The Forgotten Case of the Dependency Bugs: On the Example of the Robot Operating System
A dependency bug is a software fault that manifests itself when accessing an unavailable asset. Dependency bugs are pervasive and we all hate them. This paper presents a case study of dependency bugs in the Robot Operating System (ROS), applying mixed methods: a qualitative investigation of 78 dependency bug reports, a quantitative analysis of 1354 ROS bug reports against 19553 reports in the top 30 GitHub projects, and a design of three dependency linters evaluated on 406 ROS packages.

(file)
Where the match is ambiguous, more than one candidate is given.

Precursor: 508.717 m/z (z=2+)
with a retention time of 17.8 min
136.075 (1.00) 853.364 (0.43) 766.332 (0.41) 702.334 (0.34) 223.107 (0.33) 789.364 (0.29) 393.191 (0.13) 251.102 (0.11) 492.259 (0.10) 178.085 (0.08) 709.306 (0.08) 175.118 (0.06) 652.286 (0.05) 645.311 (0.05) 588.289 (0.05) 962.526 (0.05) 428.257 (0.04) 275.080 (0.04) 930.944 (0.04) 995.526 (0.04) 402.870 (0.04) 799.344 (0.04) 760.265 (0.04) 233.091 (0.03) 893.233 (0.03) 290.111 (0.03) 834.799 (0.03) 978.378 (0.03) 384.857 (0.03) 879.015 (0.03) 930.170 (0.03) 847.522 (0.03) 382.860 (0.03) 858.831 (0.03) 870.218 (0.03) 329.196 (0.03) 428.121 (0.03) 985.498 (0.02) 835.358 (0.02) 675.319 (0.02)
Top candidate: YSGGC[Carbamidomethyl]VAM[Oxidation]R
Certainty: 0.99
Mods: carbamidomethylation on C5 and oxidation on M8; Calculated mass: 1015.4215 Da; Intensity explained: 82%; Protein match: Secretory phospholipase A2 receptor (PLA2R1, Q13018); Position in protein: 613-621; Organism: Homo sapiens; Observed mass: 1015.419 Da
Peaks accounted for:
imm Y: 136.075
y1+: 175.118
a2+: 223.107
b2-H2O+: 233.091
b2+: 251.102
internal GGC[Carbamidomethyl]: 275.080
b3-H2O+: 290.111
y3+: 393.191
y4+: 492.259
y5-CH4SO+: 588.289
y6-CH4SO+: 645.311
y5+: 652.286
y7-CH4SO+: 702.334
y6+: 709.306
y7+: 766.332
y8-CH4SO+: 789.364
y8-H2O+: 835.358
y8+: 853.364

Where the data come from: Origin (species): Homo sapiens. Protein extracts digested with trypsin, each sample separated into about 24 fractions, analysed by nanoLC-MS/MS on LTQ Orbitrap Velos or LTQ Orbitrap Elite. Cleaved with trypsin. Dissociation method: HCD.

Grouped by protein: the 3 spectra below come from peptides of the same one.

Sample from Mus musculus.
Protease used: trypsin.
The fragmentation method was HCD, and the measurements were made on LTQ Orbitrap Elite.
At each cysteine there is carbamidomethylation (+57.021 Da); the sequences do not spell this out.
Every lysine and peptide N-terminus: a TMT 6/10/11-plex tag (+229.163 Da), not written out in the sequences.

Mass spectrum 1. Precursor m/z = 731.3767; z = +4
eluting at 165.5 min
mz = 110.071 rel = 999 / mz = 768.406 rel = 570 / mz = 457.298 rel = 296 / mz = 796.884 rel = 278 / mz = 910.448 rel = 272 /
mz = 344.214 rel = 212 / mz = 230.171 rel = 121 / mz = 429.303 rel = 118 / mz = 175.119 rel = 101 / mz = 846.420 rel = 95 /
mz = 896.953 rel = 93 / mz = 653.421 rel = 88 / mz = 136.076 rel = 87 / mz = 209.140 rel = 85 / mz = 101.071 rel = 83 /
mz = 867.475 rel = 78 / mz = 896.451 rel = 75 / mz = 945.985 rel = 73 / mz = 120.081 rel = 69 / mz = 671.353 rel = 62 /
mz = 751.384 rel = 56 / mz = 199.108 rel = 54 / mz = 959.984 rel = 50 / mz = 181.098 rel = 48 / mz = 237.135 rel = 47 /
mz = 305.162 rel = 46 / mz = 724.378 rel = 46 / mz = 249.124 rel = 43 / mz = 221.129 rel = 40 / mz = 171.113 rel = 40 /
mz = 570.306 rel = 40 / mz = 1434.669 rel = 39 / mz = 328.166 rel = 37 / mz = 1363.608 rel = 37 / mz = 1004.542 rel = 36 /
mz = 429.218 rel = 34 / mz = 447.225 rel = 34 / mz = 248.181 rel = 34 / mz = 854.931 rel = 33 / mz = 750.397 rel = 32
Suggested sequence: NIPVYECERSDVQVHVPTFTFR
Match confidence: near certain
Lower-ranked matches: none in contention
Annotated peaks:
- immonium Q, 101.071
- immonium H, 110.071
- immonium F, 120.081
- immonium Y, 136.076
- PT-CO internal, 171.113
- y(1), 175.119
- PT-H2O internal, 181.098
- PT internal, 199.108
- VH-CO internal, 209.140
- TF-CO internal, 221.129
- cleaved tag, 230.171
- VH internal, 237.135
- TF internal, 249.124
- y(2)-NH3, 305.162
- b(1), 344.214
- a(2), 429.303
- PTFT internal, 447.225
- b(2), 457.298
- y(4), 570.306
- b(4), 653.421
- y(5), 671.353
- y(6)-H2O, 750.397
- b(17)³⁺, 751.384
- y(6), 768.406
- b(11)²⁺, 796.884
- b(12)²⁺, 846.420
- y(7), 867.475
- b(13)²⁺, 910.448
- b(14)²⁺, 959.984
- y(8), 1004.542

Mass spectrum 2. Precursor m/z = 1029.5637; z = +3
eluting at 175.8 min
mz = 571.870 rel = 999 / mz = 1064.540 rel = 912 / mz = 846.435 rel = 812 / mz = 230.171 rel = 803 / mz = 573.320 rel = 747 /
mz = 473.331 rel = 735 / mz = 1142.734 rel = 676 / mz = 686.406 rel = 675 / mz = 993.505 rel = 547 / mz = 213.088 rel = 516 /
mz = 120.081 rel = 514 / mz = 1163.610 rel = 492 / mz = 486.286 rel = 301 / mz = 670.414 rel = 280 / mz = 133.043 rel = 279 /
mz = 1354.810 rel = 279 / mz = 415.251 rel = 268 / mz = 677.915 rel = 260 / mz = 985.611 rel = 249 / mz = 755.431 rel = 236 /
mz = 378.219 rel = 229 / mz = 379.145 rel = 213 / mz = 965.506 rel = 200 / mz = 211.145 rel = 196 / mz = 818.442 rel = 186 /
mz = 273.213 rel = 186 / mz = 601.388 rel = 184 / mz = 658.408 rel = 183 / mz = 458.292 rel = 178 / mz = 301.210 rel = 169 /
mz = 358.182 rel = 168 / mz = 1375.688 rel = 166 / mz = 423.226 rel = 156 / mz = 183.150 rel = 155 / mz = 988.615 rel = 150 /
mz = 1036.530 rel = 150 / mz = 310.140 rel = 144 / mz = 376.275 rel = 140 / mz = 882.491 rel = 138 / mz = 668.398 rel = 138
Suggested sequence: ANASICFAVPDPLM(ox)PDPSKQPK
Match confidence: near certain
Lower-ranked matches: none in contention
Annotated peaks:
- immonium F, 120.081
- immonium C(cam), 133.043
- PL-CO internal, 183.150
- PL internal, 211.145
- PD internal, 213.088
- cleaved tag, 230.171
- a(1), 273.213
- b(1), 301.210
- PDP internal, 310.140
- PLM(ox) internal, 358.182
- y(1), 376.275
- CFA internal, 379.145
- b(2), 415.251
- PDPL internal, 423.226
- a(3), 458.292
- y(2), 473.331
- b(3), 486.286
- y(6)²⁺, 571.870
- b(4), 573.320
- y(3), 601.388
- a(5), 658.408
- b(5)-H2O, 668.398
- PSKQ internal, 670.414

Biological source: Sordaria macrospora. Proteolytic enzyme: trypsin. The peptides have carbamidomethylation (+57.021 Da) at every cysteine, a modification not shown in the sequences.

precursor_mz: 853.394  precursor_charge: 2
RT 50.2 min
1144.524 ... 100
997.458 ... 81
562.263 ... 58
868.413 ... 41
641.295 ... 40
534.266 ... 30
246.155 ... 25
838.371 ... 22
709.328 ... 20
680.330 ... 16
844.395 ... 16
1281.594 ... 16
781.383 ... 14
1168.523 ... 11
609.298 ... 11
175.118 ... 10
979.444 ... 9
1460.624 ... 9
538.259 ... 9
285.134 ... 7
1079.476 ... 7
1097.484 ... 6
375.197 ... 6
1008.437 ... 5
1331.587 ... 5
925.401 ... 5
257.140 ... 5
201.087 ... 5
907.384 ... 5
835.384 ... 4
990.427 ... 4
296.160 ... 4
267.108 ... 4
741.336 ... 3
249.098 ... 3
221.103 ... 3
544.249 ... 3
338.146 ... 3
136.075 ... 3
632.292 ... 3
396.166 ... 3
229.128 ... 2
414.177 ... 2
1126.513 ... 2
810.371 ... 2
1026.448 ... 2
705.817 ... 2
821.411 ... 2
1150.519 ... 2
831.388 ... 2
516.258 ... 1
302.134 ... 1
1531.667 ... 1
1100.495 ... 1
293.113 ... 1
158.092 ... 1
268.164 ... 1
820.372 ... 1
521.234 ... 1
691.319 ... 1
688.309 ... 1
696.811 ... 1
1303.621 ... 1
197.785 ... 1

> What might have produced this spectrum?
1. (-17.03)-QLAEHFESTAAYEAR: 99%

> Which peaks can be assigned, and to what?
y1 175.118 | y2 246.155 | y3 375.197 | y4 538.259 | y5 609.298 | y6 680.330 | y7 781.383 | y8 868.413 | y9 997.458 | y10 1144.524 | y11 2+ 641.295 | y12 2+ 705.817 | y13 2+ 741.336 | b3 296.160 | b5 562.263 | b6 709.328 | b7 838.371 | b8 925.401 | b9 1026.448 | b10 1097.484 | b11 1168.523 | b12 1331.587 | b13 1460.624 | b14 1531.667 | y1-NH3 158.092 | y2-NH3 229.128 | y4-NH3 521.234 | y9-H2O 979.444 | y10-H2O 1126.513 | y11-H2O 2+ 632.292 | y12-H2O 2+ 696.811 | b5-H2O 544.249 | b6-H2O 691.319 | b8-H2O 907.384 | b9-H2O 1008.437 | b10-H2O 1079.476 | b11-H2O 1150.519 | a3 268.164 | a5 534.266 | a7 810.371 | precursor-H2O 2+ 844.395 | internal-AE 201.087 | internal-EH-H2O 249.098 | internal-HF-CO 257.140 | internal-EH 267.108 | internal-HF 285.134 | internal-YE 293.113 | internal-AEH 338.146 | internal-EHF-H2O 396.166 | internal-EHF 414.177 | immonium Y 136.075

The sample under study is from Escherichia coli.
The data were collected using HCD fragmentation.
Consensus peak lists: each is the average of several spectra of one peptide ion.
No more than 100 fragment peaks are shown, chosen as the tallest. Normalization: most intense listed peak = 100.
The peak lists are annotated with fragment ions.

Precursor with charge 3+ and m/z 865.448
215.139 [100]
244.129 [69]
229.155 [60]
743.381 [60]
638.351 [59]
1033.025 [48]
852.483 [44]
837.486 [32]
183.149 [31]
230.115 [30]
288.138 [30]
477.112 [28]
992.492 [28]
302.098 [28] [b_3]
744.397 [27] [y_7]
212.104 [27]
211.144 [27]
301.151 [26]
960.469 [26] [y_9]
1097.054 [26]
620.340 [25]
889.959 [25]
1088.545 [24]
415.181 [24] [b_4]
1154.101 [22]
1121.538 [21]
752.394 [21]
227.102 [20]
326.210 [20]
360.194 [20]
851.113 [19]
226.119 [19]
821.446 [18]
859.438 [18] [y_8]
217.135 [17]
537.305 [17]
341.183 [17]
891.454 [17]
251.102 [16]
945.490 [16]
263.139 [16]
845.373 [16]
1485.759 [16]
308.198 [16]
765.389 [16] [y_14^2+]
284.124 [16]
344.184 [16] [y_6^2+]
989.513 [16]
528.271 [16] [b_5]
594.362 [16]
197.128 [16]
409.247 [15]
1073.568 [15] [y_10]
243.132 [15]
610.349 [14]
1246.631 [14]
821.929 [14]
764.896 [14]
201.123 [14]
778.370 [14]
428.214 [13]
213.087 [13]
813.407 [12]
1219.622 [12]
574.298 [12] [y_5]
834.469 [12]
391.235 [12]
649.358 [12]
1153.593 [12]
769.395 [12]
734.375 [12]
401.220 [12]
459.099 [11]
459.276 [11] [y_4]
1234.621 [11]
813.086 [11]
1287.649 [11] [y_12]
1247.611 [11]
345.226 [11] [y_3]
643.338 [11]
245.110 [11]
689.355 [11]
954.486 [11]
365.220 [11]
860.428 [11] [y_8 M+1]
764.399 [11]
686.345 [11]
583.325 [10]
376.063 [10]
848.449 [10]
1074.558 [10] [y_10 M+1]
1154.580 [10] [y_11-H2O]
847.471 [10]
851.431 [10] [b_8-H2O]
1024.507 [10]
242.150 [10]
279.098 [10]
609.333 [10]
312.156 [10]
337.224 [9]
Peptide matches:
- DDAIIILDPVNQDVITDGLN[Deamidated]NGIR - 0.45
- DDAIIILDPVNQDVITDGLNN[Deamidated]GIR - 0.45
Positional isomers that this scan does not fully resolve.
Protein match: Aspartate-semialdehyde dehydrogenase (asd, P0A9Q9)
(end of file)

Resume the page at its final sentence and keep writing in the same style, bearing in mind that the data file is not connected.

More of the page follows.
The paper presents a definition and a taxonomy of dependency bugs extracted from data. It describes multiple facets of these bugs and estimates that as many as 15% (!) of all reported bugs are dependency bugs. We show that lightweight tools can find dependency bugs efficiently, although it is challenging to decide which tools to build and difficult to build general tools. We present the research problem to the community, and posit that it should be feasible to eradicate it from software development practice.